MEET him on Third and Market at the smoke shop where he works. Barter a handful of sweaty quarters and a shy predatory smile for a pack of wintermint gum. Wish it was the kind you could blow sexy bubbles with. Refuse to sacrifice flavor for flirtation. Wonder if he’s Mexican or maybe part Indian. Open your ears to an accent like the last sip of red wine before the room starts spinning. Decide to listen to it for the rest of your life. Don’t realize the rest of your life is unfathomable when you’re eighteen. Write your number on a wrapper, let your retreating back, shoulders raised like angel bones, do the talking. Wait for the call. Pretend you weren’t expecting it. Spend time with him being tourists on the pier, hipsters in the Mission. Let him show you the city you were born in but never felt a part of until now. Lay on his lap in the back seat of the taxi and watch the lights stride by like emissaries.
Ask him about home. Then write him a poem about how you wish home to be wherever your fingertips are fastening his collar. Love the little things, the singing in the shower, the puddle of his light wash foreigner jeans on the floor. Repeat in whispers the words he teaches you, the dirty ones, the sweet: f**k me, I love you, please stay. Hebne, dallak hon, bahebak. Worry that your prince Ali desert fantasies are fetishizing, racist. Meet his mouth and forget your worries. Wake up in the middle of the night to welcome them when they return.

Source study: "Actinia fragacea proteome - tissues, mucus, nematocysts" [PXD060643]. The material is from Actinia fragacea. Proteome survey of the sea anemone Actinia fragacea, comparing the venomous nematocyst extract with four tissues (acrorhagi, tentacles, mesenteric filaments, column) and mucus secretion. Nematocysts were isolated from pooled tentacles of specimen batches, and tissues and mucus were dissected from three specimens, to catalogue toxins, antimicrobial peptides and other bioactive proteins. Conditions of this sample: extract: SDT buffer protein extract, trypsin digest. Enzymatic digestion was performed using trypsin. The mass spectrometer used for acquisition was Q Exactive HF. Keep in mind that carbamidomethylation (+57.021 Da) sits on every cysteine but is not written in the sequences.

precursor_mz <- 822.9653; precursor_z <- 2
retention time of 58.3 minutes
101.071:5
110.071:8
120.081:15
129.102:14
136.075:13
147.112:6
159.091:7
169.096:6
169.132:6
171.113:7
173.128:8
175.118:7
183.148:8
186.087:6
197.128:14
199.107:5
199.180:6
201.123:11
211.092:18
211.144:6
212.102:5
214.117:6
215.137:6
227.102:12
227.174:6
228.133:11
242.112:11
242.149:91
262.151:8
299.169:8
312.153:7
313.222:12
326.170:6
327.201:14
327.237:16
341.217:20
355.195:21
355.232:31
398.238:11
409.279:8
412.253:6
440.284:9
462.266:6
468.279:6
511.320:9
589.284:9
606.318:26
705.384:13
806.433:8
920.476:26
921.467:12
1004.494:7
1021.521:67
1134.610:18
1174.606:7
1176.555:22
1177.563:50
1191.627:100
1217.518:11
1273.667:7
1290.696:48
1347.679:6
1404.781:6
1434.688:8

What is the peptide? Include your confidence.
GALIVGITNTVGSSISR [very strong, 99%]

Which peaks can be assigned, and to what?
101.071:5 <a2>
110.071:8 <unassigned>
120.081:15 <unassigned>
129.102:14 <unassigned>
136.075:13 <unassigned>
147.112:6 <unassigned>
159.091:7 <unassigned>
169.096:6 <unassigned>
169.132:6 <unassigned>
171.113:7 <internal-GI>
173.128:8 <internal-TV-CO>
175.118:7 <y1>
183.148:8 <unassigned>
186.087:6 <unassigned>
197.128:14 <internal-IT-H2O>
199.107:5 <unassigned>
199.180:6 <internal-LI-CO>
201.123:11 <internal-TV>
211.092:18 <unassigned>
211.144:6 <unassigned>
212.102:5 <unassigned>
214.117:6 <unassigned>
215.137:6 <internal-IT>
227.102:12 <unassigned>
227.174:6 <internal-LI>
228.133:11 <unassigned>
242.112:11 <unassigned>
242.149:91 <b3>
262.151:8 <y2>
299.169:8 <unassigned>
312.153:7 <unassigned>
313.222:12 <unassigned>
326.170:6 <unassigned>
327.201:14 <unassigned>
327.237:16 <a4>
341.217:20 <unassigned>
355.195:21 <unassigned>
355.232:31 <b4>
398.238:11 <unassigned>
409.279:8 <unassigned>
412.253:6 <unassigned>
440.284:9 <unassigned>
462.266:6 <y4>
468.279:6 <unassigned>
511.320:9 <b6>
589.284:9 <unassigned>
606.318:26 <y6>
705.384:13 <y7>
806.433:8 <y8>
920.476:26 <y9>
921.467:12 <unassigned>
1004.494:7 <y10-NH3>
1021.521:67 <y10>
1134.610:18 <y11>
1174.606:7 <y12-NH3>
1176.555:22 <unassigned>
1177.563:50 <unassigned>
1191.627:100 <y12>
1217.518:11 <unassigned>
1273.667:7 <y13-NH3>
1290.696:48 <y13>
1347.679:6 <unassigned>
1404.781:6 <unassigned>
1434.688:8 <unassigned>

Come to bed wearing nothing but a keffiyeh. Wear it to class and the peace in the Middle East student groups you join. Read everything you can. Listen to stories of struggle and bulldozed homesteads and the raw tears of the displaced. Feel guilty and blonde and infinitesimal. Wonder why you thought wearing a checkerboard accessory would mean a thing. Feel like a toddler wobbling in high heels. Feel shrapnel under your fingernails when you watch the news and taste his angry olive slick lips. Learn about Rachel Corrie. Wonder if she was in love with one of them. Realize of course she was. Daydream about brown babies and a world where their history and existence isn’t called into question. Picture them with his hair and your eyes.
Throw stones of your own at family parties, where your uncle says, “Palestinian? Like the terrorists?” and you reply, “Like Jesus.” Resent Thanksgiving like you never have before. Nod and smile and hide your cleavage when you meet his family on Skype. When he visits, send a note to his mother. Spend seven hundred and thirty-four nights in his arms. Memorize his maps. Feel his heart beat against yours. Spell out with your tongue the things you can’t say. Light his cigarettes and lay claim to his skin. Lose yourself in coffee strong as sin, hookah smoke, nights spent spinning in the kitchen to Fairouz.
Marvel at the depth of his eyes, your feelings. Know that you can’t win out over his homeland. Cede to his soul. Resign yourself to second place. Race the clock. Curse the calendar. Prepare to be abandoned. Help him pack his suitcases. Parcel out your promises. Watch your knuckles pale and crack. Go with him to the airport. Ruin your mascara and your dignity in one soggy swoop. Believe him when he tells you he’ll cry too. Don’t believe him when he says he’ll come back. Tell yourself it’s for the best. Hear habibi habibi habibi in your dreams. And f**k me, I love you, please stay.